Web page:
We really appreciated getting to connect with local developers to explore the Google Actions API for the Google assistant during our hackathon. The Actions API enables you to integrate your services into voice command interface of a Google assistant. This technology touches millions of devices including phones, cars, and assistant devices.
We want to thank the Melrose Center at the Orlando Downtown library for hosting our community. It’s a great maker space and community tech center. Make sure to check it out. Additionally, we want to thank Google for making this event possible through their financial support. We really appreciate it.
I enjoy getting to organize hackathon activities. Love seeing our community come together. It’s always a great opportunity to learn, meet people, and generate new ideas. In general, Google actions work well in three major use cases. Users on the go. People starting their day. People relaxing at the end of the day. I wanted to share a few concepts proposed by our hackathon community for Google Actions.
- Send money to friends and family
- Checking surfing conditions and tides
- Finding a local lunch option
- Checking stocks for the last 5 days
- Checking the status of trains
After pitching ideas for Google Action projects, our community formed teams and started building. Check out our hackathon wiki for some simple learning materials and tips.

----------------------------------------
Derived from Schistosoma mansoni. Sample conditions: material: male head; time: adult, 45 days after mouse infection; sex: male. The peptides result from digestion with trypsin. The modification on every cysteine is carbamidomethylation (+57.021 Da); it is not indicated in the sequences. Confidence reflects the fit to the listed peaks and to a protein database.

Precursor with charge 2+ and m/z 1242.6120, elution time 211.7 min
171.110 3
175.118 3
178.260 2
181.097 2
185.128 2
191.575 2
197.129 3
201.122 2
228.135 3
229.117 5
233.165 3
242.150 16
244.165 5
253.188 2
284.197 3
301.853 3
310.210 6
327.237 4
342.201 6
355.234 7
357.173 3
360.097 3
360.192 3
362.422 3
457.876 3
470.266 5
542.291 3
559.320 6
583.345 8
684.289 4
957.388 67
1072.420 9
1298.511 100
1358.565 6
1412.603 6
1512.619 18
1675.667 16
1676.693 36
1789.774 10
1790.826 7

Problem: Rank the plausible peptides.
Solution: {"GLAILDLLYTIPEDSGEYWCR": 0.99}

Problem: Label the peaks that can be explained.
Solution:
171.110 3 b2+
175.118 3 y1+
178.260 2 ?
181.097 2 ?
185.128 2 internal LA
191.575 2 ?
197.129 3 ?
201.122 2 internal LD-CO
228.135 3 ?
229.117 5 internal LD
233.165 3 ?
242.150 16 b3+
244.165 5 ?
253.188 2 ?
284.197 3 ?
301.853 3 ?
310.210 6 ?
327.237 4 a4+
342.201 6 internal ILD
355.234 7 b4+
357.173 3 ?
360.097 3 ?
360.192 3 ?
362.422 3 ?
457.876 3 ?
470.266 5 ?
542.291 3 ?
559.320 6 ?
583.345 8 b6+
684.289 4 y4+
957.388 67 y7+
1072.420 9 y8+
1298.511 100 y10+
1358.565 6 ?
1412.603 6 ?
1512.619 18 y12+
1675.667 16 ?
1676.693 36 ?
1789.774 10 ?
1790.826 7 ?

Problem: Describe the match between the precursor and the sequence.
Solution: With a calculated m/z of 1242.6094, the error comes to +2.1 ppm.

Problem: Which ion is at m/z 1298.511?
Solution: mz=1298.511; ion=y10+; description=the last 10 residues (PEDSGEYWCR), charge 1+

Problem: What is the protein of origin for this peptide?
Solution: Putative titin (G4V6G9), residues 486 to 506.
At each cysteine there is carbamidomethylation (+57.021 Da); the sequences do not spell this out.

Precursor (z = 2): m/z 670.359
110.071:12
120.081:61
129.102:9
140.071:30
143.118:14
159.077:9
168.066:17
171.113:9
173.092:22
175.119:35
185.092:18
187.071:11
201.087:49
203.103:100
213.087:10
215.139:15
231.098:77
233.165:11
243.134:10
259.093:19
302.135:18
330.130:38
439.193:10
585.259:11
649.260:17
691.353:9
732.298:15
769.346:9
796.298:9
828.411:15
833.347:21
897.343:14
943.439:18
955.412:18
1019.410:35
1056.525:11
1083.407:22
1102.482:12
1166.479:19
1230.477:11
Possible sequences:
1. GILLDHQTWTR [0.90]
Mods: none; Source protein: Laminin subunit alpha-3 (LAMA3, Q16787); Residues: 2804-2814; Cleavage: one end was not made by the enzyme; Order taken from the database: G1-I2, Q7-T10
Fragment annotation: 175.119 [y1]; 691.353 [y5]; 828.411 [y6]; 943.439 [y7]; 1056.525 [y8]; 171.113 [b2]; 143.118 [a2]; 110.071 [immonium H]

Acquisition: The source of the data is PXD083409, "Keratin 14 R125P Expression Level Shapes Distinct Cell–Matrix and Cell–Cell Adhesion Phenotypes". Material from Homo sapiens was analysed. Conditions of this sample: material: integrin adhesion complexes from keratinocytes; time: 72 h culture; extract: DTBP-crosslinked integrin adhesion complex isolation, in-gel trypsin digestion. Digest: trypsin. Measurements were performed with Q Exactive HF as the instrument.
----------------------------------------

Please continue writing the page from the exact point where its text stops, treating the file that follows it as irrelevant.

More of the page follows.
We want to give a shout out to Siavash and his team from the University of Central Florida. As a graduate student at UCF years ago, finding a parking spot was a challenge. In my time, we called UCF “under construction forever.” Apparently, finding a parking spot continues to be a challenge. Our UCF team wrote a focused Google action so that students can find a parking location with the most spots open. They created this Google Action by extracting information from UCF parking websites. It’s a simple, but a very practical application of the Google Action. I think they’ll be adding an intent to help you locate parking close to your first class too.
Some of the other winning concepts from the hackathon enabled you to explore events at Kennedy Space Center or check the status of your fantasy football team.
In a future blog post, we’ll explore some of the demo Google Actions we created to support the hackathon. Firstly, we built a Google action to add and list items to a Trello agile board. Hope to post this later this week. We also built a Goole action to remotely control a servo remotely. It was a fun IoT use case.
Looking forward to future hackathons! I know the community enjoyed the “learning by doing” focus of the hackathon.